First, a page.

SOURCE: Massachusetts General Hospital, news release, Feb. 12, 2016
FRIDAY, Feb. 19, 2016 (HealthDay News) -- Researchers believe they've unlocked at least one way that obesity may promote the progression of pancreatic and breast cancers.
The finding could eventually lead to preventive treatments for those cancers, and maybe other cancers as well, the researchers said.
"The fact that this new mechanism underlies obesity's impact on two types of cancer suggests that it may be a common mechanism of tumor induction that could apply to other cancer types," said study co-senior author Rakesh Jain. Director of the Laboratory of Tumor Biology at Massachusetts General Hospital in Boston, Jain made his comments in a hospital news release.
More than half of people diagnosed with breast and pancreatic cancers are overweight or obese, the researchers said. Previous studies have linked obesity with an increased risk of death from these and other types of cancer, they added.
However, the reason for the link between obesity and pancreatic and breast cancer was unclear.
In animal and laboratory experiments with cells and patient tumor samples, the researchers identified an association between obesity and high levels of a protein called placental growth factor (PlGF).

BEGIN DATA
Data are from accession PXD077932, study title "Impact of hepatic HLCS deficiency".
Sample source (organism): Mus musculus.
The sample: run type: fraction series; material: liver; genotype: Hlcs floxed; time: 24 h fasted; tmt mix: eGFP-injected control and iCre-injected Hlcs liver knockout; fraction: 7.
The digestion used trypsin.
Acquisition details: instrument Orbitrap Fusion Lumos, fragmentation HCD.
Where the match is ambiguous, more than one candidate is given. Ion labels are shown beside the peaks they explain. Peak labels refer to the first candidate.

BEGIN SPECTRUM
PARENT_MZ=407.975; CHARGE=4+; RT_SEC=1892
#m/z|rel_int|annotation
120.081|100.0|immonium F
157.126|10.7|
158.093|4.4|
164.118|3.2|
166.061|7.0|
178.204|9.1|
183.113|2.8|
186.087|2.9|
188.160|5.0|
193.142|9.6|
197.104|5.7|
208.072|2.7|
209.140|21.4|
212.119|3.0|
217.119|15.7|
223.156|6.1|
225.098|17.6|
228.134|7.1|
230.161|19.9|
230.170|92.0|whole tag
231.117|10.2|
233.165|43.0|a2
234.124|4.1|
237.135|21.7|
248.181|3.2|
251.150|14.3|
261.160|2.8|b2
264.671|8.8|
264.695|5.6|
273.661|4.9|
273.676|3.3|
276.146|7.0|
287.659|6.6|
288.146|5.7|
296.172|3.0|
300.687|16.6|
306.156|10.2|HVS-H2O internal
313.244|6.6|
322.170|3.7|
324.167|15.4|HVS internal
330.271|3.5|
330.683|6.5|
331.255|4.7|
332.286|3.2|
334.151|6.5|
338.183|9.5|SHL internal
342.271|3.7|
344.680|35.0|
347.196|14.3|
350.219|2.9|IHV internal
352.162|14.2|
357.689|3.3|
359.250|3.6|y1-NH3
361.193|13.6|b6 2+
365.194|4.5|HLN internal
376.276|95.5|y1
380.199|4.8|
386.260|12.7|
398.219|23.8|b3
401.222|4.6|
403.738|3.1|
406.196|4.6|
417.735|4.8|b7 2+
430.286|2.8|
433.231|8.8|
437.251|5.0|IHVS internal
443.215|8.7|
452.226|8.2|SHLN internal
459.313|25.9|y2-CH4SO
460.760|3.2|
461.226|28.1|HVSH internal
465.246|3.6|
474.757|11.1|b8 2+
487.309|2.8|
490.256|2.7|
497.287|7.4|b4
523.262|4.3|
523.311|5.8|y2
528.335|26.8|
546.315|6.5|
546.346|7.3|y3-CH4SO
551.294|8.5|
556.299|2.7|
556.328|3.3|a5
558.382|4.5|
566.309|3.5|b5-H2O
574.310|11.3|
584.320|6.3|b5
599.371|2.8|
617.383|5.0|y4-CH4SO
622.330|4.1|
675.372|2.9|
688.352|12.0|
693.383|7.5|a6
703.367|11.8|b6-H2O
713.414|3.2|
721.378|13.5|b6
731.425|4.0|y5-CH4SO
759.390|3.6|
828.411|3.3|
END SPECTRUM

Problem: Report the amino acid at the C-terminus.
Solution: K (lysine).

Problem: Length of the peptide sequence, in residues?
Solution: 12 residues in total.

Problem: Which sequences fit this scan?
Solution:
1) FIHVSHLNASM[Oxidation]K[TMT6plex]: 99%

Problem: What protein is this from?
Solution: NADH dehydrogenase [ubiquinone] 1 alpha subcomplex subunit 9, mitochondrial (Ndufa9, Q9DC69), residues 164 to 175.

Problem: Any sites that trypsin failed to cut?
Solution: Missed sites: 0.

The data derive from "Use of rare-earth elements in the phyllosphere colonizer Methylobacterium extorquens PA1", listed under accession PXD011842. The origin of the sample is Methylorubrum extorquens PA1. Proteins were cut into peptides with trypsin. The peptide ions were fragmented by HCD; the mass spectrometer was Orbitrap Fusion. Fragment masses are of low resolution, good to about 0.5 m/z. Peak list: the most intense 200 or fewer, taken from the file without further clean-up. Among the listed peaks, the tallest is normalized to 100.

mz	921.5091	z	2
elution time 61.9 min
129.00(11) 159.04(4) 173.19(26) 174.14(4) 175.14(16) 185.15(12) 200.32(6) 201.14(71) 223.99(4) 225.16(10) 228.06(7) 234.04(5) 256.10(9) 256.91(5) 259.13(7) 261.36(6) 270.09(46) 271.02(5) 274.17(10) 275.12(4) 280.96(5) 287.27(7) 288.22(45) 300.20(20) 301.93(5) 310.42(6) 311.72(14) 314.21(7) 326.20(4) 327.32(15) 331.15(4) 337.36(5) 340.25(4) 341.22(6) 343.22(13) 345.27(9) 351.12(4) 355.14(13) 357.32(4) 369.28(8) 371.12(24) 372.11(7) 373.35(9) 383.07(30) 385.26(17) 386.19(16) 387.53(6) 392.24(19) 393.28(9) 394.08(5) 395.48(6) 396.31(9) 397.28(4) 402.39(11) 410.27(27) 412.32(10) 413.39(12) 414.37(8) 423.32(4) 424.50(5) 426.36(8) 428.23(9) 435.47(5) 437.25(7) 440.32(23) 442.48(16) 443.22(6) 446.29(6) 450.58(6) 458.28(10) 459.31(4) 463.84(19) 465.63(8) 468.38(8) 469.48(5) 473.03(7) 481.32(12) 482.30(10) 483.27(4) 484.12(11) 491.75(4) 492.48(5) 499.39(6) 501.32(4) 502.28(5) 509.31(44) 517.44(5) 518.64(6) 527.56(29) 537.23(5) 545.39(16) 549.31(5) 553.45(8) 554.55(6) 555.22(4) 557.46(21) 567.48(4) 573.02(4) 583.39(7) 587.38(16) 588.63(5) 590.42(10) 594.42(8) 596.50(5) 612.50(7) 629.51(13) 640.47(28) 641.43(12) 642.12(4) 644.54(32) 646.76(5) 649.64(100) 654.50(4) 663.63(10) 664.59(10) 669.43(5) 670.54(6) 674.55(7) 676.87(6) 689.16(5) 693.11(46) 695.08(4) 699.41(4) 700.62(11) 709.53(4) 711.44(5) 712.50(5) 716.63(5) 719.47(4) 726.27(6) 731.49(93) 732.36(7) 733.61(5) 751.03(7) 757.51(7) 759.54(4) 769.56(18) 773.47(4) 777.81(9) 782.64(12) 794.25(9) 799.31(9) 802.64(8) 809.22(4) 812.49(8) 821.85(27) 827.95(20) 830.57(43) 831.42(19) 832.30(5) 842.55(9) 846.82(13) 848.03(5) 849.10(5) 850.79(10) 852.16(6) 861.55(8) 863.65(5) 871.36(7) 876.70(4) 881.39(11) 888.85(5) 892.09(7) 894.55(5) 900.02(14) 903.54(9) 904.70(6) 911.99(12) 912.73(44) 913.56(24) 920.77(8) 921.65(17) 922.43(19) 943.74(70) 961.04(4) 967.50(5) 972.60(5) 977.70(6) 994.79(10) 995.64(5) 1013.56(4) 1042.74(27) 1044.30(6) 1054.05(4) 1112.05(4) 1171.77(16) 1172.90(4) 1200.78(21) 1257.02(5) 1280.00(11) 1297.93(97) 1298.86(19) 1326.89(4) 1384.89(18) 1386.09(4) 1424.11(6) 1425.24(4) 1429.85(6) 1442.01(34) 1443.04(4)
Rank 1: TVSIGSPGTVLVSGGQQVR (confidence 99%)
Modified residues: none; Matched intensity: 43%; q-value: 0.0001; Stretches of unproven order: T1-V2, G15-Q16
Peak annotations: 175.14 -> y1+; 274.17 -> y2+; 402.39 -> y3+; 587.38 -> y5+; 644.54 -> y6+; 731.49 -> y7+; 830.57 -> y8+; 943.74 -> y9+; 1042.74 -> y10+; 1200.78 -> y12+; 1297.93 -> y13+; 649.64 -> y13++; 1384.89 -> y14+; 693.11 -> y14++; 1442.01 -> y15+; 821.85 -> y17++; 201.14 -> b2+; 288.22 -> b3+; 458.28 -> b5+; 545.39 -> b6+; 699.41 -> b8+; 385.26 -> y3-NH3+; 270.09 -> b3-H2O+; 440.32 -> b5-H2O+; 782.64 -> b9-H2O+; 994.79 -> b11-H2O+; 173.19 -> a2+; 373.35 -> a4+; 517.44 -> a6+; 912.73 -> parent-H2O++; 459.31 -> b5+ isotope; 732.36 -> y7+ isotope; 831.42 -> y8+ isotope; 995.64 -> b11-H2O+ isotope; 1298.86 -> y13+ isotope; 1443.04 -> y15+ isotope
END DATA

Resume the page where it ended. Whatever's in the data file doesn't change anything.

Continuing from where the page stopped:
They also found that PlGF's binding to its receptor VEGFR-1 promotes tumor progression. VEGFR-1 affects the activity of immune cells within tumors, the study authors said.
The findings suggest that targeting the PlGF/VEGFR-1 pathway might be a way to prevent cancer in obese patients, the researchers said.
However, it's important to note that research in laboratories and with animals doesn't always produce similar results in humans.
"We found that obesity increased infiltration of tumor-promoting immune cells and the growth and metastasis [spread] of pancreatic cancers," said study co-senior author Dr. Dai Fukumura. He's also with the Laboratory of Tumor Biology as well as the department of radiation oncology at Massachusetts General Hospital.
When the researchers blocked VEGFR-1, they saw a shift toward prevention of tumor progression in obese mice for both pancreatic and breast cancer models. But, they didn't see the same prevention in lean mice, Fukumura said.
"We also found that PlGF was present in excess in obesity and that reduction of PlGF produced similar results to VEGFR-1 inhibition in the tumors of obese mice," Fukumura added.
The study was published online recently in the journal Clinical Cancer Research.
The U.S. National Cancer Institute has more on obesity and cancer risk.